Issue date: 17 December 2003

ISSUE DATE: 17/12/03

The art world is now an even more colourful place thanks to a prize-winning project linking the University of the West of England and artists’ suppliers Cranfield Colours Printing Inks.

UWE’s Faculty of Art, Media and Design and the South Wales based company have just received a top prize from the Department of Trade and Industry for ‘Best Application of Knowledge’ in this year’s Knowledge Transfer Partnership Awards. In doing so, the team beat off competition from 159 other entries from universities across the UK.

Jacqui Smith, Minister of State for Industry and the Regions, presented the awards at a ceremony in London. Michael Craine, Managing Director of Cranfield Colours said the programme has been excellent for them: “Profits are up, we have new export markets in the US, Holland, Australia and France, and a new range of products including the non-toxic Safewash ink. As a third generation small business, we needed to innovate and this programme has given us a business strategy that exceeded all expectations.”

Angela Brown, the Associate who spent two years on the programme and is now employed by Cranfield as Product Manager, developed new testing methods to ensure consistent quality is maintained in the brightly coloured batches of inks. She also devised ways to measure how ‘tacky’ or viscous the inks are, and how they sit on or are absorbed by various types of paper.

According to Steve Hoskins, the lead academic on the programme, UWE is in a unique position to understand fine artists’ requirements and to tailor products to meet them. This is due to its network of contacts in the art world through the international print conference, IMPACT, that it organises, together with its print studios which are among the best equipped in the country for trialling products.

In the course of the partnership, UWE has benefited from using the findings as an integral part of its courses in fine art printing. Steve Hoskins, who has been commissioned to write a book on the findings, described the challenges for fine artists and chemists working together.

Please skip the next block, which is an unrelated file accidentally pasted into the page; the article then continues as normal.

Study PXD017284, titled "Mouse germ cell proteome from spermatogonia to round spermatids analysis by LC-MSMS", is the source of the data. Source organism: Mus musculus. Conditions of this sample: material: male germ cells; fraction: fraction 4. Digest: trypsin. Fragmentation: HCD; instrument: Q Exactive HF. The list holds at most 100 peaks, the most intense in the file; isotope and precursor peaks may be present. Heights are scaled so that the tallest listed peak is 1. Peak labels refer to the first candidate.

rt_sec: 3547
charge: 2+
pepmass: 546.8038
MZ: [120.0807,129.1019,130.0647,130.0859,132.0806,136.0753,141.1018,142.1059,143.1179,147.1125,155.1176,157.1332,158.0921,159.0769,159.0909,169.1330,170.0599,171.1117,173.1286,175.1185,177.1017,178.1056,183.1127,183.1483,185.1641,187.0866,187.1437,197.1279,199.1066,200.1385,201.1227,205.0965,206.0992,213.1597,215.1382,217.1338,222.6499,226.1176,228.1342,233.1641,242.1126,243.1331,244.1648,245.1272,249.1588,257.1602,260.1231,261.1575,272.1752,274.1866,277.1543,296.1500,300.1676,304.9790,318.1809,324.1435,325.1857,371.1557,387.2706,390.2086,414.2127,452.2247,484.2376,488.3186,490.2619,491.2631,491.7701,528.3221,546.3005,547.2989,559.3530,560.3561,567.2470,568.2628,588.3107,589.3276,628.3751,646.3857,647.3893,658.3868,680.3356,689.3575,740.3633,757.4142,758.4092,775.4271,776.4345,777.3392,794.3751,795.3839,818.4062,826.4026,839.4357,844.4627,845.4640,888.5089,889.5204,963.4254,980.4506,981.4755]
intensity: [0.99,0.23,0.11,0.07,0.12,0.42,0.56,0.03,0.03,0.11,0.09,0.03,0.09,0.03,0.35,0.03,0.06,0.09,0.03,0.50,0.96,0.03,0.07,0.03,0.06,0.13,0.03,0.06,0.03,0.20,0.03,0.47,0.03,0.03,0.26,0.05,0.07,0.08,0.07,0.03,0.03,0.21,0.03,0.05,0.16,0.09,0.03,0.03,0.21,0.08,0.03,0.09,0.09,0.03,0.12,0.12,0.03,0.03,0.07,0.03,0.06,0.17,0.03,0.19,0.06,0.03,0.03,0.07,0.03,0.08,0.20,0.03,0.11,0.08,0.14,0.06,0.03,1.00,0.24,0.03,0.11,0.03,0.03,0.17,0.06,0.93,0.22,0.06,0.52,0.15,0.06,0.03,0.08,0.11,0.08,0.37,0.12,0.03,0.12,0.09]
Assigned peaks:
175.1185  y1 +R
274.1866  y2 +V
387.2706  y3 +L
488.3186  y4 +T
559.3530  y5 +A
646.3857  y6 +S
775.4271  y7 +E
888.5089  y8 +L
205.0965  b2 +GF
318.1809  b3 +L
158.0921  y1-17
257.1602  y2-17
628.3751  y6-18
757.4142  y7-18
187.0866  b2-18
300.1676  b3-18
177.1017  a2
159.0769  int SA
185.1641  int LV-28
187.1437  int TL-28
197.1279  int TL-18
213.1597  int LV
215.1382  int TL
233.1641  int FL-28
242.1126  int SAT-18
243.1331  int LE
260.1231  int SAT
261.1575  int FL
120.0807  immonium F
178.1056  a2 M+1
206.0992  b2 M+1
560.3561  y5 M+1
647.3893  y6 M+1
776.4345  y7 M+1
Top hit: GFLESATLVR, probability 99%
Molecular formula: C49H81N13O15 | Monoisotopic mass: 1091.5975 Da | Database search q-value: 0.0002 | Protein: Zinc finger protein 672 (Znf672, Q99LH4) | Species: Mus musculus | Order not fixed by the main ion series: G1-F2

“We discovered that there was a lack of a common language between artists and ink manufacturers when it came to describing what they wanted from an ink. Michael would describe a product in this way: ‘The metamerism of the product is low, the grind less than 5 microns and flocculation minimal. The catalytic driers are metallic salts of cobalt and manganese.’ I would say, yes but how cleanly does it wipe off the plate? Is it smooth or buttery? How short was it? We were talking different languages to each other – thanks to the programme, we have bridged that gap.”

Dean of the Faculty Paul Gough said he was delighted that the success of the programme had been recognised with a national award.

“UWE has gained considerably, through new education programmes and new avenues for research. In the course of the collaboration an all-but forgotten printing process called collotype has been revived which may enable digital printers to create reproductions of unrivalled accuracy and colour fidelity.”


Editor’s notes

1. UWE was one of four prizewinners, out of seven finalists, from an original 159 programmes that were eligible, including the Universities of Manchester, Ulster, Napier, Reading, London and Queen’s University Belfast.
2. Knowledge Transfer Partnerships (KTP) are government-supported three-way links between a university, a recent graduate and a small or medium company. They were formerly known as TCS (Teaching Company Schemes).
3. For more information on KTP programmes, contact Clare Rowson, KTP Office Manager, University of the West of England tel: 0117 32 83676 email:

Jpeg visual available from the Press Office.

From left to right, Michael Craine, Managing Director of Cranfield Colours; Jacqui Smith MP, Minister of State for Industry and the Regions; Angela Brown, Artists' Products Manager, Cranfield Colours (TCS Associate - employed by UWE during the TCS programme) and Professor Stephen Hoskins, Director, Centre for Fine Print Research, AMD, UWE.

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